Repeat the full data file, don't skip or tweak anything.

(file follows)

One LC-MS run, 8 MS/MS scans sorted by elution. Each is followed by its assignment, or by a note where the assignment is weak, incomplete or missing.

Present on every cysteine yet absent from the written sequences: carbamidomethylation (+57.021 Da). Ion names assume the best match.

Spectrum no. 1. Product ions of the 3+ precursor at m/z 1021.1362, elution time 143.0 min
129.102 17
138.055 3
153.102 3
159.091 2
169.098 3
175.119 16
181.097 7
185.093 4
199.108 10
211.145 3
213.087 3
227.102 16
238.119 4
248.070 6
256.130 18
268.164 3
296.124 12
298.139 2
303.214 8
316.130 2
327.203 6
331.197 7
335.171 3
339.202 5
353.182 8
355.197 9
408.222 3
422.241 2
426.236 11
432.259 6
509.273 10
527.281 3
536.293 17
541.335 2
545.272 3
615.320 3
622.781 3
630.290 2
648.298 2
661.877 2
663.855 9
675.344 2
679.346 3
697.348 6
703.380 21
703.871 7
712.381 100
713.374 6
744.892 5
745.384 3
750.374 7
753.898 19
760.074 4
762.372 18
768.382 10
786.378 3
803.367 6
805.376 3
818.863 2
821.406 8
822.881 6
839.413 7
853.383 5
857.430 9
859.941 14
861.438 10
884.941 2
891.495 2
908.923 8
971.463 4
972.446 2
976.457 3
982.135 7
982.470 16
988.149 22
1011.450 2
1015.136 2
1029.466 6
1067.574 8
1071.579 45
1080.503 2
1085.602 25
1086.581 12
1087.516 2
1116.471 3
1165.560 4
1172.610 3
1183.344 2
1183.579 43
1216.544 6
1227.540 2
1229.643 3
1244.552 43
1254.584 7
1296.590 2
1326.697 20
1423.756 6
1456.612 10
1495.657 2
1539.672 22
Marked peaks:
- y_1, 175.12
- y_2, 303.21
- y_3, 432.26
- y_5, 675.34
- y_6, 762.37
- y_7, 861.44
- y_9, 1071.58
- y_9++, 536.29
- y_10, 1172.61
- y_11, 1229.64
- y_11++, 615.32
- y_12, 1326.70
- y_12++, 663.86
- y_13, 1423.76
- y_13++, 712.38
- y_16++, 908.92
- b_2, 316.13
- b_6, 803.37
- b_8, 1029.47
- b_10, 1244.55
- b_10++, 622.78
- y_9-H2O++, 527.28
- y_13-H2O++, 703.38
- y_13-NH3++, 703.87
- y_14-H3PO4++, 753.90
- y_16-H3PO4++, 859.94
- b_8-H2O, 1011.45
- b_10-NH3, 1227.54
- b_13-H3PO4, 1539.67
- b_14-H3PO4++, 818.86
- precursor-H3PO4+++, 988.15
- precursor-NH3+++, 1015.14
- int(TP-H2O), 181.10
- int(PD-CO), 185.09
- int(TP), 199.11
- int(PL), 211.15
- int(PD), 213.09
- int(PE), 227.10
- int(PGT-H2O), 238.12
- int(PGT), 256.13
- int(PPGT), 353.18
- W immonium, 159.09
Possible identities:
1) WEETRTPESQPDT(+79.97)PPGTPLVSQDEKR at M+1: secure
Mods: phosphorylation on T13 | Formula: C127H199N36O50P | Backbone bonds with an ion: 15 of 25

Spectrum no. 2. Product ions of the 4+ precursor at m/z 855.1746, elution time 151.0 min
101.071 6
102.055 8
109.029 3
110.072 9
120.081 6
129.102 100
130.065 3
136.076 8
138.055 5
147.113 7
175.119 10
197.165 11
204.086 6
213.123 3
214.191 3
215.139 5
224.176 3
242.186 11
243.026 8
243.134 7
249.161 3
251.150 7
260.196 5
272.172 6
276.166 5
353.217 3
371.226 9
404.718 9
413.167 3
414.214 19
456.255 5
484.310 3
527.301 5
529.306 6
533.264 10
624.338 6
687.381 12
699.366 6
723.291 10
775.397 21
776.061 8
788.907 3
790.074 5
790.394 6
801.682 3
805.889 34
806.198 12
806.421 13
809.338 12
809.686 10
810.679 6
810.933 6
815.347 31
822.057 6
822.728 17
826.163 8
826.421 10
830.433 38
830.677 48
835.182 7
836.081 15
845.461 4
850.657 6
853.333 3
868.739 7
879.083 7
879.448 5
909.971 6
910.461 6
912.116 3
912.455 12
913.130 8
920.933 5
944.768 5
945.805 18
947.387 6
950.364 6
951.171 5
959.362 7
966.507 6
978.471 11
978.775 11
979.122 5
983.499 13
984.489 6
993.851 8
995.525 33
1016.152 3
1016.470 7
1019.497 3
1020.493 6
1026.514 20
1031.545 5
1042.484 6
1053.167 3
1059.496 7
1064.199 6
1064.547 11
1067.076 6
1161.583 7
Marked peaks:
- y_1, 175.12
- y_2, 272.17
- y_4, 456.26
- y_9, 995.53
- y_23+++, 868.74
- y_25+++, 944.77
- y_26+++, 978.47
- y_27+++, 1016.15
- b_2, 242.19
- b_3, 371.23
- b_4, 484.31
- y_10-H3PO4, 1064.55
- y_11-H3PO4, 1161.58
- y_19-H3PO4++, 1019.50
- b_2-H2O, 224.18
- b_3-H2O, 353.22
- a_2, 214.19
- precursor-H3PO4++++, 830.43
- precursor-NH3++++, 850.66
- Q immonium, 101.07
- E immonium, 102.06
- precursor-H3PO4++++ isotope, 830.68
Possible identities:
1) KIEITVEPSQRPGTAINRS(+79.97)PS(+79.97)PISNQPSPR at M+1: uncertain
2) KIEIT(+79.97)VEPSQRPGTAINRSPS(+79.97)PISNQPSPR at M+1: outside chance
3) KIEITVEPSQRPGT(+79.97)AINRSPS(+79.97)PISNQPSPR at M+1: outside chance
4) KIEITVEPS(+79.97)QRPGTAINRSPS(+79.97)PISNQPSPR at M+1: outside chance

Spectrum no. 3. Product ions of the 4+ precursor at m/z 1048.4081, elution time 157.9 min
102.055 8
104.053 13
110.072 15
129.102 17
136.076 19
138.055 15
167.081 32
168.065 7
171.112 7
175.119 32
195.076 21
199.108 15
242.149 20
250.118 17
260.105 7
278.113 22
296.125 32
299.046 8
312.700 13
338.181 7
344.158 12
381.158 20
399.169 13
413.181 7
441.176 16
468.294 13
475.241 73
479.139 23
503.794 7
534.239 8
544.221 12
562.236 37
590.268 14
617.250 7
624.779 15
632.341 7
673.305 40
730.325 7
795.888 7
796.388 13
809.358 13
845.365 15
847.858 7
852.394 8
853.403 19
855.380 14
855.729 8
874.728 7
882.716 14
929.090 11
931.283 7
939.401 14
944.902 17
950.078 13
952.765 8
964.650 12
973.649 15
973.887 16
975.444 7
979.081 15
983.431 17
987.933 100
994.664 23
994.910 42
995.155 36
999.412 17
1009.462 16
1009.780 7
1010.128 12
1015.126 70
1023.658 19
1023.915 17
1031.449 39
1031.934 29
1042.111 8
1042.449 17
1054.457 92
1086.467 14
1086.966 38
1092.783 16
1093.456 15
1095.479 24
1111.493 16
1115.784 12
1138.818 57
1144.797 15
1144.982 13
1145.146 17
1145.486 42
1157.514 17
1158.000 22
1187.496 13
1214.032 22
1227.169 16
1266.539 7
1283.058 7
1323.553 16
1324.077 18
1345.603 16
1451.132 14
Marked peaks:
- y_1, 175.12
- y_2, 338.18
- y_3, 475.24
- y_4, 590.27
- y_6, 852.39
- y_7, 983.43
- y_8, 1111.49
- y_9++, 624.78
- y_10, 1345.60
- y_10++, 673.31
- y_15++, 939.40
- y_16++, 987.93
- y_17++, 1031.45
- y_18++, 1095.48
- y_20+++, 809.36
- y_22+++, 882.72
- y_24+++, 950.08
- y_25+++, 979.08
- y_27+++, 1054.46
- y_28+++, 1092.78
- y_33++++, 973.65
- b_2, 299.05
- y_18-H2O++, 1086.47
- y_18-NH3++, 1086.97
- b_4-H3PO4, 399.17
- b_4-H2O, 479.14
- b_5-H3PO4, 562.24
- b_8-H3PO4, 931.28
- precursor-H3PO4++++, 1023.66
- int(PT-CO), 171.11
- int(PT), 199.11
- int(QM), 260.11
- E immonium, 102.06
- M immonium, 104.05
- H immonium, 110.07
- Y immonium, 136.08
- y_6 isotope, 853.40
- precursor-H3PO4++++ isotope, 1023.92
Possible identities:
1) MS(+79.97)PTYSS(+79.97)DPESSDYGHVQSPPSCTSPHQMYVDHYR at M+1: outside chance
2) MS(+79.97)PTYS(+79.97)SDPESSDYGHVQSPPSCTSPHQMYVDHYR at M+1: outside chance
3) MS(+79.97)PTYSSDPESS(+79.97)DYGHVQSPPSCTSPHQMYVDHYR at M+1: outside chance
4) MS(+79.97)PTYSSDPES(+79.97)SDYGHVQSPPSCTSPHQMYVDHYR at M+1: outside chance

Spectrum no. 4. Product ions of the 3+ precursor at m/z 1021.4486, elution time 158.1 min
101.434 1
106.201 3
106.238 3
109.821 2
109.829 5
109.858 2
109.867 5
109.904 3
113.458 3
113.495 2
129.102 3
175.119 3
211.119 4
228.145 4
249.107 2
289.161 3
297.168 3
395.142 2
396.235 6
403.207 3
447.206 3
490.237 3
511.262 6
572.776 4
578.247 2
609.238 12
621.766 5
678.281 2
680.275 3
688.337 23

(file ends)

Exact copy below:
One LC-MS run, 8 MS/MS scans sorted by elution. Each is followed by its assignment, or by a note where the assignment is weak, incomplete or missing.

Present on every cysteine yet absent from the written sequences: carbamidomethylation (+57.021 Da). Ion names assume the best match.

Spectrum no. 1. Product ions of the 3+ precursor at m/z 1021.1362, elution time 143.0 min
129.102 17
138.055 3
153.102 3
159.091 2
169.098 3
175.119 16
181.097 7
185.093 4
199.108 10
211.145 3
213.087 3
227.102 16
238.119 4
248.070 6
256.130 18
268.164 3
296.124 12
298.139 2
303.214 8
316.130 2
327.203 6
331.197 7
335.171 3
339.202 5
353.182 8
355.197 9
408.222 3
422.241 2
426.236 11
432.259 6
509.273 10
527.281 3
536.293 17
541.335 2
545.272 3
615.320 3
622.781 3
630.290 2
648.298 2
661.877 2
663.855 9
675.344 2
679.346 3
697.348 6
703.380 21
703.871 7
712.381 100
713.374 6
744.892 5
745.384 3
750.374 7
753.898 19
760.074 4
762.372 18
768.382 10
786.378 3
803.367 6
805.376 3
818.863 2
821.406 8
822.881 6
839.413 7
853.383 5
857.430 9
859.941 14
861.438 10
884.941 2
891.495 2
908.923 8
971.463 4
972.446 2
976.457 3
982.135 7
982.470 16
988.149 22
1011.450 2
1015.136 2
1029.466 6
1067.574 8
1071.579 45
1080.503 2
1085.602 25
1086.581 12
1087.516 2
1116.471 3
1165.560 4
1172.610 3
1183.344 2
1183.579 43
1216.544 6
1227.540 2
1229.643 3
1244.552 43
1254.584 7
1296.590 2
1326.697 20
1423.756 6
1456.612 10
1495.657 2
1539.672 22
Marked peaks:
- y_1, 175.12
- y_2, 303.21
- y_3, 432.26
- y_5, 675.34
- y_6, 762.37
- y_7, 861.44
- y_9, 1071.58
- y_9++, 536.29
- y_10, 1172.61
- y_11, 1229.64
- y_11++, 615.32
- y_12, 1326.70
- y_12++, 663.86
- y_13, 1423.76
- y_13++, 712.38
- y_16++, 908.92
- b_2, 316.13
- b_6, 803.37
- b_8, 1029.47
- b_10, 1244.55
- b_10++, 622.78
- y_9-H2O++, 527.28
- y_13-H2O++, 703.38
- y_13-NH3++, 703.87
- y_14-H3PO4++, 753.90
- y_16-H3PO4++, 859.94
- b_8-H2O, 1011.45
- b_10-NH3, 1227.54
- b_13-H3PO4, 1539.67
- b_14-H3PO4++, 818.86
- precursor-H3PO4+++, 988.15
- precursor-NH3+++, 1015.14
- int(TP-H2O), 181.10
- int(PD-CO), 185.09
- int(TP), 199.11
- int(PL), 211.15
- int(PD), 213.09
- int(PE), 227.10
- int(PGT-H2O), 238.12
- int(PGT), 256.13
- int(PPGT), 353.18
- W immonium, 159.09
Possible identities:
1) WEETRTPESQPDT(+79.97)PPGTPLVSQDEKR at M+1: secure
Mods: phosphorylation on T13 | Formula: C127H199N36O50P | Backbone bonds with an ion: 15 of 25

Spectrum no. 2. Product ions of the 4+ precursor at m/z 855.1746, elution time 151.0 min
101.071 6
102.055 8
109.029 3
110.072 9
120.081 6
129.102 100
130.065 3
136.076 8
138.055 5
147.113 7
175.119 10
197.165 11
204.086 6
213.123 3
214.191 3
215.139 5
224.176 3
242.186 11
243.026 8
243.134 7
249.161 3
251.150 7
260.196 5
272.172 6
276.166 5
353.217 3
371.226 9
404.718 9
413.167 3
414.214 19
456.255 5
484.310 3
527.301 5
529.306 6
533.264 10
624.338 6
687.381 12
699.366 6
723.291 10
775.397 21
776.061 8
788.907 3
790.074 5
790.394 6
801.682 3
805.889 34
806.198 12
806.421 13
809.338 12
809.686 10
810.679 6
810.933 6
815.347 31
822.057 6
822.728 17
826.163 8
826.421 10
830.433 38
830.677 48
835.182 7
836.081 15
845.461 4
850.657 6
853.333 3
868.739 7
879.083 7
879.448 5
909.971 6
910.461 6
912.116 3
912.455 12
913.130 8
920.933 5
944.768 5
945.805 18
947.387 6
950.364 6
951.171 5
959.362 7
966.507 6
978.471 11
978.775 11
979.122 5
983.499 13
984.489 6
993.851 8
995.525 33
1016.152 3
1016.470 7
1019.497 3
1020.493 6
1026.514 20
1031.545 5
1042.484 6
1053.167 3
1059.496 7
1064.199 6
1064.547 11
1067.076 6
1161.583 7
Marked peaks:
- y_1, 175.12
- y_2, 272.17
- y_4, 456.26
- y_9, 995.53
- y_23+++, 868.74
- y_25+++, 944.77
- y_26+++, 978.47
- y_27+++, 1016.15
- b_2, 242.19
- b_3, 371.23
- b_4, 484.31
- y_10-H3PO4, 1064.55
- y_11-H3PO4, 1161.58
- y_19-H3PO4++, 1019.50
- b_2-H2O, 224.18
- b_3-H2O, 353.22
- a_2, 214.19
- precursor-H3PO4++++, 830.43
- precursor-NH3++++, 850.66
- Q immonium, 101.07
- E immonium, 102.06
- precursor-H3PO4++++ isotope, 830.68
Possible identities:
1) KIEITVEPSQRPGTAINRS(+79.97)PS(+79.97)PISNQPSPR at M+1: uncertain
2) KIEIT(+79.97)VEPSQRPGTAINRSPS(+79.97)PISNQPSPR at M+1: outside chance
3) KIEITVEPSQRPGT(+79.97)AINRSPS(+79.97)PISNQPSPR at M+1: outside chance
4) KIEITVEPS(+79.97)QRPGTAINRSPS(+79.97)PISNQPSPR at M+1: outside chance

Spectrum no. 3. Product ions of the 4+ precursor at m/z 1048.4081, elution time 157.9 min
102.055 8
104.053 13
110.072 15
129.102 17
136.076 19
138.055 15
167.081 32
168.065 7
171.112 7
175.119 32
195.076 21
199.108 15
242.149 20
250.118 17
260.105 7
278.113 22
296.125 32
299.046 8
312.700 13
338.181 7
344.158 12
381.158 20
399.169 13
413.181 7
441.176 16
468.294 13
475.241 73
479.139 23
503.794 7
534.239 8
544.221 12
562.236 37
590.268 14
617.250 7
624.779 15
632.341 7
673.305 40
730.325 7
795.888 7
796.388 13
809.358 13
845.365 15
847.858 7
852.394 8
853.403 19
855.380 14
855.729 8
874.728 7
882.716 14
929.090 11
931.283 7
939.401 14
944.902 17
950.078 13
952.765 8
964.650 12
973.649 15
973.887 16
975.444 7
979.081 15
983.431 17
987.933 100
994.664 23
994.910 42
995.155 36
999.412 17
1009.462 16
1009.780 7
1010.128 12
1015.126 70
1023.658 19
1023.915 17
1031.449 39
1031.934 29
1042.111 8
1042.449 17
1054.457 92
1086.467 14
1086.966 38
1092.783 16
1093.456 15
1095.479 24
1111.493 16
1115.784 12
1138.818 57
1144.797 15
1144.982 13
1145.146 17
1145.486 42
1157.514 17
1158.000 22
1187.496 13
1214.032 22
1227.169 16
1266.539 7
1283.058 7
1323.553 16
1324.077 18
1345.603 16
1451.132 14
Marked peaks:
- y_1, 175.12
- y_2, 338.18
- y_3, 475.24
- y_4, 590.27
- y_6, 852.39
- y_7, 983.43
- y_8, 1111.49
- y_9++, 624.78
- y_10, 1345.60
- y_10++, 673.31
- y_15++, 939.40
- y_16++, 987.93
- y_17++, 1031.45
- y_18++, 1095.48
- y_20+++, 809.36
- y_22+++, 882.72
- y_24+++, 950.08
- y_25+++, 979.08
- y_27+++, 1054.46
- y_28+++, 1092.78
- y_33++++, 973.65
- b_2, 299.05
- y_18-H2O++, 1086.47
- y_18-NH3++, 1086.97
- b_4-H3PO4, 399.17
- b_4-H2O, 479.14
- b_5-H3PO4, 562.24
- b_8-H3PO4, 931.28
- precursor-H3PO4++++, 1023.66
- int(PT-CO), 171.11
- int(PT), 199.11
- int(QM), 260.11
- E immonium, 102.06
- M immonium, 104.05
- H immonium, 110.07
- Y immonium, 136.08
- y_6 isotope, 853.40
- precursor-H3PO4++++ isotope, 1023.92
Possible identities:
1) MS(+79.97)PTYSS(+79.97)DPESSDYGHVQSPPSCTSPHQMYVDHYR at M+1: outside chance
2) MS(+79.97)PTYS(+79.97)SDPESSDYGHVQSPPSCTSPHQMYVDHYR at M+1: outside chance
3) MS(+79.97)PTYSSDPESS(+79.97)DYGHVQSPPSCTSPHQMYVDHYR at M+1: outside chance
4) MS(+79.97)PTYSSDPES(+79.97)SDYGHVQSPPSCTSPHQMYVDHYR at M+1: outside chance

Spectrum no. 4. Product ions of the 3+ precursor at m/z 1021.4486, elution time 158.1 min
101.434 1
106.201 3
106.238 3
109.821 2
109.829 5
109.858 2
109.867 5
109.904 3
113.458 3
113.495 2
129.102 3
175.119 3
211.119 4
228.145 4
249.107 2
289.161 3
297.168 3
395.142 2
396.235 6
403.207 3
447.206 3
490.237 3
511.262 6
572.776 4
578.247 2
609.238 12
621.766 5
678.281 2
680.275 3
688.337 23